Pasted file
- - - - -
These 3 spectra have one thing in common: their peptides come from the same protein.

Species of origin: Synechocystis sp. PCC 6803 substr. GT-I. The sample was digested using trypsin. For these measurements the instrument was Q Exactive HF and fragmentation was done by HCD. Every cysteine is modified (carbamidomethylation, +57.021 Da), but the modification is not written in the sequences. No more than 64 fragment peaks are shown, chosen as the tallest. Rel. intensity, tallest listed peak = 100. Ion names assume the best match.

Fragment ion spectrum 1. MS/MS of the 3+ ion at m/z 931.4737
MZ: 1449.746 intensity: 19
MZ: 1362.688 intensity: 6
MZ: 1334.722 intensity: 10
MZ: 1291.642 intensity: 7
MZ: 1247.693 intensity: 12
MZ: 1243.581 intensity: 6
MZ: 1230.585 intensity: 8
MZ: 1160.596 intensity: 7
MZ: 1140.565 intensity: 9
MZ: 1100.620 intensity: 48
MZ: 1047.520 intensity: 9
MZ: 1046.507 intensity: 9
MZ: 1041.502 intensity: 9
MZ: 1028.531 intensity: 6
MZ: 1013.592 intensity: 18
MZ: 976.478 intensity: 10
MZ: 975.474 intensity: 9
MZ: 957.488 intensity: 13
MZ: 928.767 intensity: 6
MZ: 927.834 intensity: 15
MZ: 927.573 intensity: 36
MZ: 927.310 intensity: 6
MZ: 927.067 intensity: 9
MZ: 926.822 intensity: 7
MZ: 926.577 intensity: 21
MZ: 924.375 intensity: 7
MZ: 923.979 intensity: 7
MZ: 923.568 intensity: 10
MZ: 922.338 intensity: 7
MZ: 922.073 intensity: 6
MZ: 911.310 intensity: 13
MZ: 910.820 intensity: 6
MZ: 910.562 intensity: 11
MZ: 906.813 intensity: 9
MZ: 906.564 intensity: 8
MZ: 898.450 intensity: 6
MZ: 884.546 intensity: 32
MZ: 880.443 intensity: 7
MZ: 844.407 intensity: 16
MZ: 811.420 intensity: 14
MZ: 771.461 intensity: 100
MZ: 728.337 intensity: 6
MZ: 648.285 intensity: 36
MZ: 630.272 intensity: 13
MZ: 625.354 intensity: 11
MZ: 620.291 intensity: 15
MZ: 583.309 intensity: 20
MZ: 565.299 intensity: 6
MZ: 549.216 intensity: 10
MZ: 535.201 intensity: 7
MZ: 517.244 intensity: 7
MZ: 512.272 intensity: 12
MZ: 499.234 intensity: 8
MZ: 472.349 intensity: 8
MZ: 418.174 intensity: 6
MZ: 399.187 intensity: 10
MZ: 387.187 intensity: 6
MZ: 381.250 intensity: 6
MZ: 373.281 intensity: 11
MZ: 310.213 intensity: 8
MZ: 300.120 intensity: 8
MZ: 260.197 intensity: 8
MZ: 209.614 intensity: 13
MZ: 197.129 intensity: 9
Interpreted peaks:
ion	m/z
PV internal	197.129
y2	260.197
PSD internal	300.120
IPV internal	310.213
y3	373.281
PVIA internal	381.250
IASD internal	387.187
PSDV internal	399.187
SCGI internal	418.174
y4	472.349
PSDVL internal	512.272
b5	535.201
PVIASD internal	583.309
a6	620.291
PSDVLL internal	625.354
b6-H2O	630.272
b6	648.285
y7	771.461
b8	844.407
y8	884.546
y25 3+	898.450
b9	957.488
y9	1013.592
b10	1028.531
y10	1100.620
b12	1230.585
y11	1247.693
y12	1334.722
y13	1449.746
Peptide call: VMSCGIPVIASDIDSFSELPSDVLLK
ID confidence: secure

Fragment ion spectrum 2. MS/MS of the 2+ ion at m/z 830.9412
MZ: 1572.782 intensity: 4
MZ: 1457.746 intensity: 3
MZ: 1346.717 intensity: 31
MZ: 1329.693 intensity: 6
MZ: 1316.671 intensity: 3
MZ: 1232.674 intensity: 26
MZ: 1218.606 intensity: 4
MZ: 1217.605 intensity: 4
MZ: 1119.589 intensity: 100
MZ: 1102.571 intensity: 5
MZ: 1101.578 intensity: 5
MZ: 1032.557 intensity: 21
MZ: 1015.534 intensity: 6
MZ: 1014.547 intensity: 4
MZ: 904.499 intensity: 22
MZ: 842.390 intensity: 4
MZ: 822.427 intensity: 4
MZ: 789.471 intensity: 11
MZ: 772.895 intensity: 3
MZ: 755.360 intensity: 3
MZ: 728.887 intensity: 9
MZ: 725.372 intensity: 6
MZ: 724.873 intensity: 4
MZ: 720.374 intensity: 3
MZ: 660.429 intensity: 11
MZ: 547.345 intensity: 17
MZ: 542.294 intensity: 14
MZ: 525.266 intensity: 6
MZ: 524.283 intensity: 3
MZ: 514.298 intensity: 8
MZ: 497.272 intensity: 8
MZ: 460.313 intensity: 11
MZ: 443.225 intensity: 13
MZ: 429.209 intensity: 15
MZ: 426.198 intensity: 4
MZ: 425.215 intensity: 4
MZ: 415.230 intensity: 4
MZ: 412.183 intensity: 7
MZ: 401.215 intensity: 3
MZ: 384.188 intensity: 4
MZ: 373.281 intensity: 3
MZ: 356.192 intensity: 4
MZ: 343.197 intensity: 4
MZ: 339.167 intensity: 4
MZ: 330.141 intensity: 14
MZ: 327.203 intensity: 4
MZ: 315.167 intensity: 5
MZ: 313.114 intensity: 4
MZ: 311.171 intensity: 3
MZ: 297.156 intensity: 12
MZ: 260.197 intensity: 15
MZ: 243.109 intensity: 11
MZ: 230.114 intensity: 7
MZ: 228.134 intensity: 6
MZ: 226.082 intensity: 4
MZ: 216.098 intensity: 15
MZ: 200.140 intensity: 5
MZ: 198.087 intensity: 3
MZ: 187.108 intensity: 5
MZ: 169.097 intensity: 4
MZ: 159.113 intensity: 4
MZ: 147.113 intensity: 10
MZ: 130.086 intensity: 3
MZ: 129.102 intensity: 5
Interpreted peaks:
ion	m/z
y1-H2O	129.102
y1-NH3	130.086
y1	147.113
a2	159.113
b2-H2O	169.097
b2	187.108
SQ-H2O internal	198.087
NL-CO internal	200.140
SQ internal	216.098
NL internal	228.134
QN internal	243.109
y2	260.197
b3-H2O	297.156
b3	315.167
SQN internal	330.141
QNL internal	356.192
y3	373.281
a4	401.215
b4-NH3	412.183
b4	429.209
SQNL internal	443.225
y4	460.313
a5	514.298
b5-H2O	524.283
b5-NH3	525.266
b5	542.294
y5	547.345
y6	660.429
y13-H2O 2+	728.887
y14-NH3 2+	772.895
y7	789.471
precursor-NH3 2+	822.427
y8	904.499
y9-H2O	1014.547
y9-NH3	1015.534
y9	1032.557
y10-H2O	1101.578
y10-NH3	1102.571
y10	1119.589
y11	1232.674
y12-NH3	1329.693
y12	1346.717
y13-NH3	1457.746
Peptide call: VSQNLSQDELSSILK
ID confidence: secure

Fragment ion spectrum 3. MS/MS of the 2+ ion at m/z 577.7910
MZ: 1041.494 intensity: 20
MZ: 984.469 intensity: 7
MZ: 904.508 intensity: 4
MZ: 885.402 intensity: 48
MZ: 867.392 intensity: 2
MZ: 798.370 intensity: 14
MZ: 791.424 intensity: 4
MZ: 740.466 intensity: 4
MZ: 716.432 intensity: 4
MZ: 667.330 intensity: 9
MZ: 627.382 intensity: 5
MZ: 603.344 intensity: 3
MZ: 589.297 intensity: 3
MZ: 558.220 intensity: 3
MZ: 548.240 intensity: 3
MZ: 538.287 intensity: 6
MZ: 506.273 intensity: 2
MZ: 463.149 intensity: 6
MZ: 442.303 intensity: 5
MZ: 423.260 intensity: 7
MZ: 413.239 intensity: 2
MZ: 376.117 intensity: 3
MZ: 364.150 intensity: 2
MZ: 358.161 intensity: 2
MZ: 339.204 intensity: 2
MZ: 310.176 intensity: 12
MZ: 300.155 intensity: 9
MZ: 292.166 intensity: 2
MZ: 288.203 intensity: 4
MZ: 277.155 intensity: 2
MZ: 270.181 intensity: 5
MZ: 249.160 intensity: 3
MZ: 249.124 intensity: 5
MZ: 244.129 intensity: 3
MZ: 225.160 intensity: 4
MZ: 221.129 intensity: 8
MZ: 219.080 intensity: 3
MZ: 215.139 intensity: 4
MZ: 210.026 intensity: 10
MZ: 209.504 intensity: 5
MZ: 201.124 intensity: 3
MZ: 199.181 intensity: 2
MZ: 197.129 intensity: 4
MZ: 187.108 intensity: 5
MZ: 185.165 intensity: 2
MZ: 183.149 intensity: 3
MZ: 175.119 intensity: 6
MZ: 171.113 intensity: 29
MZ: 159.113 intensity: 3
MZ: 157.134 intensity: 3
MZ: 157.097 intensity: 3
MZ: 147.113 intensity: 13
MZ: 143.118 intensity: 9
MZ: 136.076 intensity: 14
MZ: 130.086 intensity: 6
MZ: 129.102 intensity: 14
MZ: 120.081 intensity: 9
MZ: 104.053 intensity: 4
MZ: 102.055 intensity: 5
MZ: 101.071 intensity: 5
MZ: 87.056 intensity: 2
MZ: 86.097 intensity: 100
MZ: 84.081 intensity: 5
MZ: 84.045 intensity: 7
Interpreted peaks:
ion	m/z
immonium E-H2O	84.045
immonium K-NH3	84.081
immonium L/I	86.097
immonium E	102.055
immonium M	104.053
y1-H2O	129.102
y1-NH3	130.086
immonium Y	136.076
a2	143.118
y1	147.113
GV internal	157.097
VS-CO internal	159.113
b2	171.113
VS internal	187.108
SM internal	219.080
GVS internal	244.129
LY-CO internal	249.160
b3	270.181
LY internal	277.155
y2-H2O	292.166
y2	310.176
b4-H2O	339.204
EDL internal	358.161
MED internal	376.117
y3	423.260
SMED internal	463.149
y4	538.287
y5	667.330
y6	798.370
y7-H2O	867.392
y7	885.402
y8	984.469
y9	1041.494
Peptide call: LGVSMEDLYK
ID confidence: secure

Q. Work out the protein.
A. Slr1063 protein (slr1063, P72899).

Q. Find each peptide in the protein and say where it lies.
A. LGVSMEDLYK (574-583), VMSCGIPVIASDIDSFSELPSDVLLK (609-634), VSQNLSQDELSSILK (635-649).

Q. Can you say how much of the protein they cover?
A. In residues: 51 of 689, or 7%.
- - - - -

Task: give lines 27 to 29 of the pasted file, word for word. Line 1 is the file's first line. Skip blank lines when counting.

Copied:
MZ: 926.822 intensity: 7
MZ: 926.577 intensity: 21
MZ: 924.375 intensity: 7